155 Suffolk Street New York NY
June 25th – July 31st
Ironically, it is the woman blinded by a facemask who catches my eye. Nadja Bournonville’s portrait sitter for her 2012 C-print, A Collection of Small Grey Stones, wears a navy blue dress and is elegantly posed with hands in her lap, in front of an aged off-white and pink wall. Her portrait is two feet wide by two-and-a-half feet tall from her waist up, a scale that feels close enough to the viewer’s space but also requires close inspection to appreciate the photograph’s tactility: the delicacy of her thin crepe paper mask, the roughness of the chinks in the wall, and the grit of the titular stones she holds in her open palm. The exhibition False Narratives is largely about such second readings and the pleasure of misunderstanding, or the inconsequentiality of accurate versus inaccurate discoveries. My eyes create their own logic while she is blinded, or rather she refuses to answer my hypotheses.
Four prints by Brian Conley from the series Decipherment of Linear X (2004) hang in a grid on the backside of Bournonville’s wall. They appear to represent magnifications of chromosomes or bacteria. Abstract lines and dots squirm and burrow through what I imagine to be the cream and lilac planes of a petri dish. In the corner, also by Conley, tall wooden stakes lean against each other and the wall. Some are painted with the alternating stripes of black and white used to indicate scale in photography. Others are shaped like arrows. The ends of some stakes are streaked with dirt, indexing their removal from the earth. Others are joined with copper pipes.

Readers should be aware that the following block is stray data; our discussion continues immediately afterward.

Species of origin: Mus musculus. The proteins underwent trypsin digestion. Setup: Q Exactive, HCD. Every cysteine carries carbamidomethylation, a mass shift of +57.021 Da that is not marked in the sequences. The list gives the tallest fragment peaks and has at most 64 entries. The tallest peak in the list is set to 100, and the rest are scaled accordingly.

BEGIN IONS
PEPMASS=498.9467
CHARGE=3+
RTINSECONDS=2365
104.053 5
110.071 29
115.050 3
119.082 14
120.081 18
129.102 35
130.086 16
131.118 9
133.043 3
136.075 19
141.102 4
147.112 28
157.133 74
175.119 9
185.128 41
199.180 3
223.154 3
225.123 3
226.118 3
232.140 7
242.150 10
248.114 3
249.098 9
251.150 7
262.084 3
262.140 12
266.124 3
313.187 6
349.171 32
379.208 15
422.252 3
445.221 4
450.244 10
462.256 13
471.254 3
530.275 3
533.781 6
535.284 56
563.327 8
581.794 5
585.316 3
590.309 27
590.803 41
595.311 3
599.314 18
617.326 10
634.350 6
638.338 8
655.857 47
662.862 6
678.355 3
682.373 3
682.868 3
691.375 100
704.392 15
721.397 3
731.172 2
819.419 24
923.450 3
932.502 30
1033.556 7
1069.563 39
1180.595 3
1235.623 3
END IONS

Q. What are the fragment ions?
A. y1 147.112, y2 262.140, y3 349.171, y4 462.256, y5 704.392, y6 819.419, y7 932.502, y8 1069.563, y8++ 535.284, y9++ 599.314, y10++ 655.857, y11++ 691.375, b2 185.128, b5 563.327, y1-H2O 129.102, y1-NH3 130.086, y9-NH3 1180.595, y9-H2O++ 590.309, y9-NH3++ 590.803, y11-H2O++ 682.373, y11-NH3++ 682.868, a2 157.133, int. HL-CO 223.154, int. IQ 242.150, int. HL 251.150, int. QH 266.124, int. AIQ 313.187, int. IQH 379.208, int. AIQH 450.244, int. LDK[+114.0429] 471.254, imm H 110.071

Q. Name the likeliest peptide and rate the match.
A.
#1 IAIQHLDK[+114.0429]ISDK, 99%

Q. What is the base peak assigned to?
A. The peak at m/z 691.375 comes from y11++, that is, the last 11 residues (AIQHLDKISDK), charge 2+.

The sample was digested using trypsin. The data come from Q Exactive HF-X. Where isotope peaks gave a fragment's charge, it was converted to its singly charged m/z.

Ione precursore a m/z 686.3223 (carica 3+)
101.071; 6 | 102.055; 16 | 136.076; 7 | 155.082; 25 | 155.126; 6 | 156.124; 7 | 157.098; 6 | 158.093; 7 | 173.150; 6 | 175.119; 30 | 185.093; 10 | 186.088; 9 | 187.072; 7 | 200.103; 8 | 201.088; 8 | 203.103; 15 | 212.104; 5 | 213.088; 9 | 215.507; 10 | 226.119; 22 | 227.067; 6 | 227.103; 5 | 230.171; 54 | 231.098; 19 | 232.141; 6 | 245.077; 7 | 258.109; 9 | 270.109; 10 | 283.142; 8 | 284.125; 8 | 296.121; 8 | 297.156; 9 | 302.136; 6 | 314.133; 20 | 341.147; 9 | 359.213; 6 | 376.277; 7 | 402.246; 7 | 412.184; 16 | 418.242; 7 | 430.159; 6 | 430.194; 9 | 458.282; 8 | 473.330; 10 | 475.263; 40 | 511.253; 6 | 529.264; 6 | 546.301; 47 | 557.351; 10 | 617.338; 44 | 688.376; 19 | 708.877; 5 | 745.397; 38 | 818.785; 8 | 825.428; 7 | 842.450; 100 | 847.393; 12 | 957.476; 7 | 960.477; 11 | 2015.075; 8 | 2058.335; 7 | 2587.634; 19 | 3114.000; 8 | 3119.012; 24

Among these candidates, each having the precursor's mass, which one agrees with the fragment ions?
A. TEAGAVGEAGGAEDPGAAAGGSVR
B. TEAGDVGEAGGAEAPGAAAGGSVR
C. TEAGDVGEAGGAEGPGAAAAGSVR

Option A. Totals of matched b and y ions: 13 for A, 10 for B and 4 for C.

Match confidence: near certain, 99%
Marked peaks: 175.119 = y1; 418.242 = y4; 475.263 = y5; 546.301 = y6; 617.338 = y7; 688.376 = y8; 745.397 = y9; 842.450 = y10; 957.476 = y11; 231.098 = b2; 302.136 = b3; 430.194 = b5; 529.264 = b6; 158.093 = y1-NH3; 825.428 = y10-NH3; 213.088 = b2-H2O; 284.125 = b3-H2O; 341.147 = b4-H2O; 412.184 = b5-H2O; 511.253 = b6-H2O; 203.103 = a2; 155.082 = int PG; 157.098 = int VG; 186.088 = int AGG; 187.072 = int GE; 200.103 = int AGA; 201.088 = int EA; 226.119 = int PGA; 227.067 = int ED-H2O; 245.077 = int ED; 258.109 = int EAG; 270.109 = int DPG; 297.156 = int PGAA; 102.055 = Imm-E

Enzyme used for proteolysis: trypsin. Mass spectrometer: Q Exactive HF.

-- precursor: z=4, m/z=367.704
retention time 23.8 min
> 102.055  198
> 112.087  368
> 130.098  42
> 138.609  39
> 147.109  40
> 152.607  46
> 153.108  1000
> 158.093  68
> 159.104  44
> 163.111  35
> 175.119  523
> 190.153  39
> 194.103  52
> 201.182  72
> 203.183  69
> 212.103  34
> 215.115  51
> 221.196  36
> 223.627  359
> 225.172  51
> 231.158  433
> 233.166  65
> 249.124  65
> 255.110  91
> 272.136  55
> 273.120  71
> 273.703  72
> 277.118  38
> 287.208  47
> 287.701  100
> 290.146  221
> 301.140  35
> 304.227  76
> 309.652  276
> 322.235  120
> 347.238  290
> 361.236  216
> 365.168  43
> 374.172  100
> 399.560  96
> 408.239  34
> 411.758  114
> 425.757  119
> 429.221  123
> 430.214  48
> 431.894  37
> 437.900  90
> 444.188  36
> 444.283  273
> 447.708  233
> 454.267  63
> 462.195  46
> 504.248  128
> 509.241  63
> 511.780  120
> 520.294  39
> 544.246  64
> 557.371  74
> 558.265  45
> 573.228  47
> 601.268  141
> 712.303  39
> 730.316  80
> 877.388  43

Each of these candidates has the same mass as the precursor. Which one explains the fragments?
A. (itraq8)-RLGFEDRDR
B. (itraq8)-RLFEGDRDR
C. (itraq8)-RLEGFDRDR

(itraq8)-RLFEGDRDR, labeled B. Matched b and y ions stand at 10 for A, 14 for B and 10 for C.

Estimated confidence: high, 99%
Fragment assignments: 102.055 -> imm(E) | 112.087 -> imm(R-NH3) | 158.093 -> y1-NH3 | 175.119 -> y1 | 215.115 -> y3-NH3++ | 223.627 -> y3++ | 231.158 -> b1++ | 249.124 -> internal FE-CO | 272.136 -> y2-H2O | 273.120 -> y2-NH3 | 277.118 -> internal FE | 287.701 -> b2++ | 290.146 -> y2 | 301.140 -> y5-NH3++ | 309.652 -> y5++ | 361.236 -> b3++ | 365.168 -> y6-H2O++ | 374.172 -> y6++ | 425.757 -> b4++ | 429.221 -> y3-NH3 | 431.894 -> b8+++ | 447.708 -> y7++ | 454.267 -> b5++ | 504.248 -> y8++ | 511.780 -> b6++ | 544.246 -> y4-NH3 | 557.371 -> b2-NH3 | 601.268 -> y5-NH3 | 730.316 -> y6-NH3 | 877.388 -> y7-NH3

The stakes are in fact Site Markers, more obviously tied to the four prints after close inspection of the photographs, books, and papers laid under glass on a table in the center of the room. Still part of Decipherment of Linear X, the documents reveal extensive research by Conley and fellow scholars into the possible meaning of the marks represented in Conley’s prints. Several of the color photographs on the table depict the aforementioned site markers pointing to objects in the grass off the side of a road. Others depict the large sticks and logs found at those points, each with incisions visually similar to those in Conley’s prints. Now these marks are recognizable as those made by small insects, like the beetles pictured on some pages of nearby texts. After reading the pages open in each book and returning to the prints and photographs, it becomes clear that some texts analyze tablets of an ancient language, Linear B, while others analyze Conley’s sticks as if they were also intentionally rendered text, Linear X. The confusion between “real” and insect-derived mark-making is confused further by the fact that the pages of research on Conley’s logs look aged and are accompanied by black-and-white versions of his photographs. Conley has also made his own tablets from the sticks by rolling them through clay to create ceramic Tablets (2004); numbers 2, 3, 6, and 18 in the series are shown here.
Through the assemblage of media and confusion of temporalities, Conley has simultaneously manufactured a new language, field of research, archive, and set of artifacts while casting doubt upon the accuracy or relevancy of researchers’ earlier deciphering of Linear B, the “real” ancient tablet language.
Though one could draw the parallel of Bournonville’s subject being blinded and Conley’s beetles being unable to communicate, Conley resists reductive conclusions. One of his commissioned researchers has written an article on “Ambrosia beetles and genetic intelligence,” suggesting that there are realms of knowledge beyond human modes of perception. The faux-Rosetta stones then reveal that manufactured truths and histories may be just as plausible and scientifically provocative as supposedly authentic histories (which, of course, are often already more subjective than objective).